ROVER: Software Tool for Military Dog Handlers Detecting Explosives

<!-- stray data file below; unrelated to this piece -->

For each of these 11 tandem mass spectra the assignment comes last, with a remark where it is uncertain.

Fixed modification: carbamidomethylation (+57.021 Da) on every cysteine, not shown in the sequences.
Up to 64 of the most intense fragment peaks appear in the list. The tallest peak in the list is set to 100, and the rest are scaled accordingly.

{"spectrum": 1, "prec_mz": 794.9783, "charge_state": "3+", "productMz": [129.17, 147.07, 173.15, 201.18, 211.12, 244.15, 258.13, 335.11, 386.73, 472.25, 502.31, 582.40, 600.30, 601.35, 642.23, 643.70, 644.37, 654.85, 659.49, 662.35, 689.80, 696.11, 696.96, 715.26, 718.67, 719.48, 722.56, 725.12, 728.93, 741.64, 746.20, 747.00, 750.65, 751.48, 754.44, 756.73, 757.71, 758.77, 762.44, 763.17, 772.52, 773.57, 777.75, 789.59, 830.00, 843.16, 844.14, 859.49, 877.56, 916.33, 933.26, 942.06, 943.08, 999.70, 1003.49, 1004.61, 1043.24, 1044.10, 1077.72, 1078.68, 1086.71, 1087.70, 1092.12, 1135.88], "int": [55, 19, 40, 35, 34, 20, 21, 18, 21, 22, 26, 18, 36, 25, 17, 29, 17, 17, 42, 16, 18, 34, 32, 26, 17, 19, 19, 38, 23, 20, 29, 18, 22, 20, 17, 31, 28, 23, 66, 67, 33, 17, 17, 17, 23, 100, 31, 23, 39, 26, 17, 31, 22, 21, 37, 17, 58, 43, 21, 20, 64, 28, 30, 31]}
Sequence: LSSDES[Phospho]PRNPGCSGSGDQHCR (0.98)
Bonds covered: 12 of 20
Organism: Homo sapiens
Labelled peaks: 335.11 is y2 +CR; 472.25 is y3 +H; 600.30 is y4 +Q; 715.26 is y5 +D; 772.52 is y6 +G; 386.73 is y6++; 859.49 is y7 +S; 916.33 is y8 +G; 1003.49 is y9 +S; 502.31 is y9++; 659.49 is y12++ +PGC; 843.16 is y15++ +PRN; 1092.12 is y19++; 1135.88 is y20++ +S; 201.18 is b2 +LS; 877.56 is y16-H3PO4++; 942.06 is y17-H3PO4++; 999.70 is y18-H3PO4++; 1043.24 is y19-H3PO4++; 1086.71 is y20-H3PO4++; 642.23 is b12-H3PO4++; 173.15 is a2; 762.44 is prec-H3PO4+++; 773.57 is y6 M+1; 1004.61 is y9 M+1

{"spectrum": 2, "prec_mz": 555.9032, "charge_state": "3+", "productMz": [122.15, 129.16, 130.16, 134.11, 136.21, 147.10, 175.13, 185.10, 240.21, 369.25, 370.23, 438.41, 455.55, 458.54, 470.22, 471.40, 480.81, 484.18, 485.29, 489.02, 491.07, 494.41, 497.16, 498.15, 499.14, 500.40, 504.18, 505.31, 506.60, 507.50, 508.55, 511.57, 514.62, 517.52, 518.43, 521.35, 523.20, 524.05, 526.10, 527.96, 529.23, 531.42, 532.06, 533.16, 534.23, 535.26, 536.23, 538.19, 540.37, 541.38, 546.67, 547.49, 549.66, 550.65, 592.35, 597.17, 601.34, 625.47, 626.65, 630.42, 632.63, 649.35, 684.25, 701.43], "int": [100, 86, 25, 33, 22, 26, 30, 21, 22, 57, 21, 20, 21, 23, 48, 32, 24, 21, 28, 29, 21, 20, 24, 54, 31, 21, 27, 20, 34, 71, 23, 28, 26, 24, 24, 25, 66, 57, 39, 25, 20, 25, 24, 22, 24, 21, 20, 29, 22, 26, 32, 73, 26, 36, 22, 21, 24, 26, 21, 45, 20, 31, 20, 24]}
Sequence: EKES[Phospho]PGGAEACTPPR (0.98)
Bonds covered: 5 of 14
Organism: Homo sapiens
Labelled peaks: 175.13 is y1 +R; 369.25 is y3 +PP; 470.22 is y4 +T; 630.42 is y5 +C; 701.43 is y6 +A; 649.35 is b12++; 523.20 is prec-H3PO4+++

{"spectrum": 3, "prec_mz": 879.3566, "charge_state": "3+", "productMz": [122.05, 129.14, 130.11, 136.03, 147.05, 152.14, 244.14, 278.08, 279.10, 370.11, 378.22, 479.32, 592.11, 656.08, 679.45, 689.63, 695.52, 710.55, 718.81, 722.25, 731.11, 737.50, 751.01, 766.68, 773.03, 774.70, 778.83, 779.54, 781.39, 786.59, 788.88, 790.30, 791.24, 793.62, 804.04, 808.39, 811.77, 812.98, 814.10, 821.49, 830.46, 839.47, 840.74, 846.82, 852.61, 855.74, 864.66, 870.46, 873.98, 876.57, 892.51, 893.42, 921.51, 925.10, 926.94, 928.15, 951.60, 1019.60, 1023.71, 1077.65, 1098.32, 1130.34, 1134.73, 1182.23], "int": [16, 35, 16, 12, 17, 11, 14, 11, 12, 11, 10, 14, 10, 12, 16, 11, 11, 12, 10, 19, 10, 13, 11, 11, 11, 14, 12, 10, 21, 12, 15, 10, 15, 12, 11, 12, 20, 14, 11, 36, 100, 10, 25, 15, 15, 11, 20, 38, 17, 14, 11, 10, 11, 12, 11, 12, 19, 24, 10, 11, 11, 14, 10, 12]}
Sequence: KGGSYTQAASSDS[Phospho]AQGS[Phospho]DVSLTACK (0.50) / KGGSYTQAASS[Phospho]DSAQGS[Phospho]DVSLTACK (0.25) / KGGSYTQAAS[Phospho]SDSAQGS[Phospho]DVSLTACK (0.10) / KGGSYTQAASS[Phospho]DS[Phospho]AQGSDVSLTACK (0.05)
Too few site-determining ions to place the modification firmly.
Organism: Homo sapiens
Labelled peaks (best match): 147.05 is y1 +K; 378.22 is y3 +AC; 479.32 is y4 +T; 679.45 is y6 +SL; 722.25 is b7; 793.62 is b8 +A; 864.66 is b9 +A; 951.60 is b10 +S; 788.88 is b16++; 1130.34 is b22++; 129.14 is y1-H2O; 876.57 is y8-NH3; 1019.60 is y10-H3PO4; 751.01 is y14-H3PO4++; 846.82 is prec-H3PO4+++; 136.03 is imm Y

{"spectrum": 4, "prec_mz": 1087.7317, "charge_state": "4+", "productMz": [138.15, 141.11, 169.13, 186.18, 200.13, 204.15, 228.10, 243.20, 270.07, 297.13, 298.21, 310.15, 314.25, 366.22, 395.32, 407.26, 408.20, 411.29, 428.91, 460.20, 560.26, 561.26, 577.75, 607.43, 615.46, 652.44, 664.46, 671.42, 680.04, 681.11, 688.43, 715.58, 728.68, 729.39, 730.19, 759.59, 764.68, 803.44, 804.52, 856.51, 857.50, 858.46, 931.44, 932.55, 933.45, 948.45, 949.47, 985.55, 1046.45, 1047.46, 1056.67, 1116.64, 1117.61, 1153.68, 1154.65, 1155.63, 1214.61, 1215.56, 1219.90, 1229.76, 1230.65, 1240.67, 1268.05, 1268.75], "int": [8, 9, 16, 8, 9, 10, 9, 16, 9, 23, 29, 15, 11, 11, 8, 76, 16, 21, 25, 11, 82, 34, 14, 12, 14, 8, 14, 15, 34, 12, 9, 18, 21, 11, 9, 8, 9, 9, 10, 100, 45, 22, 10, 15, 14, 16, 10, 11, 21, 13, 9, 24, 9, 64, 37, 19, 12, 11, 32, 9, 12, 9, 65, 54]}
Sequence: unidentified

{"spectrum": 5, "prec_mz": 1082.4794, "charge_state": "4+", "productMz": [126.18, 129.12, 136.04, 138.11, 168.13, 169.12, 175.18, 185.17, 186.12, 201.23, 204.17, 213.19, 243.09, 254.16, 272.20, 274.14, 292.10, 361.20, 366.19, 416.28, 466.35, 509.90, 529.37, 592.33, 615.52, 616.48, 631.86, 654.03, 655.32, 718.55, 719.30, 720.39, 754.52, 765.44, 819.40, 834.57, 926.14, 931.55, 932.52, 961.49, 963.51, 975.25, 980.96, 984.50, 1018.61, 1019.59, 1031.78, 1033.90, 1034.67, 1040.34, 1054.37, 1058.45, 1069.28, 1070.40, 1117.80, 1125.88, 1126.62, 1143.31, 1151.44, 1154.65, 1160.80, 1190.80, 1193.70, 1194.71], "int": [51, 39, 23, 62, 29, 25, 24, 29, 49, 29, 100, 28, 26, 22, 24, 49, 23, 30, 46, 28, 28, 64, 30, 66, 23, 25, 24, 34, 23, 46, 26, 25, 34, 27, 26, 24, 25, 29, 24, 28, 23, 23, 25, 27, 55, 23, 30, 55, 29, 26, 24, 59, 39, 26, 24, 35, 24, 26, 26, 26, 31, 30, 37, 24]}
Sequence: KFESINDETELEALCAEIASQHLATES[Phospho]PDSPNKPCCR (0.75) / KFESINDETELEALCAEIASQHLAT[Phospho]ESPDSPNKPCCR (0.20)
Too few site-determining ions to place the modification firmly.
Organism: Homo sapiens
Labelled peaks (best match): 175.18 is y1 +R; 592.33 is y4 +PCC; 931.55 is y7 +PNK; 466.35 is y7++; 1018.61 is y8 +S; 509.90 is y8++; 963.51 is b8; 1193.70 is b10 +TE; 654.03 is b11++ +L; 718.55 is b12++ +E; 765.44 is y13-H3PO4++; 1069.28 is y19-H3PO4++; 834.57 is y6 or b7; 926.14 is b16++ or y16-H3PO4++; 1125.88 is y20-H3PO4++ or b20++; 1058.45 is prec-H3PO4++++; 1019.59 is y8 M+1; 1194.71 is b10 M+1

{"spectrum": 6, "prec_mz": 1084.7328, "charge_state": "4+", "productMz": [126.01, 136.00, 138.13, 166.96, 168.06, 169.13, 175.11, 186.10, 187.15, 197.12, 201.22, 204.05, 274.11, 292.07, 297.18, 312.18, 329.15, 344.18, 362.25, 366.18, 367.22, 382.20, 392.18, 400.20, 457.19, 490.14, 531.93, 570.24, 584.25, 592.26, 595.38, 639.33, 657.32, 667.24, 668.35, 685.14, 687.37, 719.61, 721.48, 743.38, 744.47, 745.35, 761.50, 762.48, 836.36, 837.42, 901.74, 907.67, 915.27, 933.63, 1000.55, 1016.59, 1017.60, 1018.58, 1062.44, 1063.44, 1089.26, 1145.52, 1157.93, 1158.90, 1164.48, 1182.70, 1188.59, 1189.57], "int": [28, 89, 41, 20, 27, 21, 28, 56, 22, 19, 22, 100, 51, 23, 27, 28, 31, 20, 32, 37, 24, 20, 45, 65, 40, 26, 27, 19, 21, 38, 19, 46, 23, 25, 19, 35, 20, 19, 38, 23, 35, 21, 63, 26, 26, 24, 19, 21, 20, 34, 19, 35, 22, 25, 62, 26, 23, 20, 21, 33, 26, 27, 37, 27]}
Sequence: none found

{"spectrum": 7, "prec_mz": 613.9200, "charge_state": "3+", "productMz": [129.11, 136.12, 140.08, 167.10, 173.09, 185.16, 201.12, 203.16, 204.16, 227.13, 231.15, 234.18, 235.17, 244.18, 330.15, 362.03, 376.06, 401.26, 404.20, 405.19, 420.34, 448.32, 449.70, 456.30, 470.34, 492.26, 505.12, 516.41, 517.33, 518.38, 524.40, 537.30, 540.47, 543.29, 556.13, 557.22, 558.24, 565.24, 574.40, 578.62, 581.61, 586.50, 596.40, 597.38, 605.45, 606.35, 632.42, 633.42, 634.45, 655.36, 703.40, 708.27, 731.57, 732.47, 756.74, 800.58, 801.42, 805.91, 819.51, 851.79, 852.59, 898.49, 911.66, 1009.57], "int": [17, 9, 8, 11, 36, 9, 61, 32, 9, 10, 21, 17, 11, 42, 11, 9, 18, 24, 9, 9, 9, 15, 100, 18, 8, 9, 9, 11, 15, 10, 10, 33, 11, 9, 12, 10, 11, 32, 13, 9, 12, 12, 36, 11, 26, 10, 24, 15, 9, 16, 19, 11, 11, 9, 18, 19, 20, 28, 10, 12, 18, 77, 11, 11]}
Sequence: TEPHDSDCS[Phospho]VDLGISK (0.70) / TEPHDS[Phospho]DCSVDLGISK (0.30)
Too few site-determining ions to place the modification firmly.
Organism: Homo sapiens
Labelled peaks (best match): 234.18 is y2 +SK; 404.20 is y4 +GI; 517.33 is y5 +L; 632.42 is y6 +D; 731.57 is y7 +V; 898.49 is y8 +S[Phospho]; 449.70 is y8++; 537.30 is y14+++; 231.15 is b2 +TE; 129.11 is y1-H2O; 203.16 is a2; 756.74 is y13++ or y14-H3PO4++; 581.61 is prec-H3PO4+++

ROVER is a distinct module that employs Virtual Battlespace - a training tool widely used by the U.S. Army - and helps dog handlers practice commands and learn to read the dog's silent cues to find improvised explosive devices (IEDs). Adam Moses, a computer scientist at the U.S. Naval Research Laboratory (NRL), created the program, which runs off an Xbox Kinect, after watching hundreds of hours of tapes of handlers and their dogs in Iraq. "ONR wanted a way for the human to train with a dog, with a virtual dog, that you can train with anytime, anywhere," he says. "Gestures are important, the whistle commands are important, even the voice commands are important." Moses wrote what he calls a skeleton tracker program for ROVER, so an Xbox Kinect camera can 'see' a player's gestures. He was asked to build the program because of NRL's expertise with modeling plumes for hazardous material releases and attacks in urban environments. "[An IED is] actually leaking all this gas subtly, that no human built sensor could read because the particles are so small," says Moses. "Per billion is the level these dogs can sniff." He sees a potential for the program to be adapted for law enforcement agencies. Hidden narcotics also release plumes detectable by dogs, and Moses imagines using Virtual Battlespace to help handlers practice in different scenarios, like crowded airports or border crossings or city streets.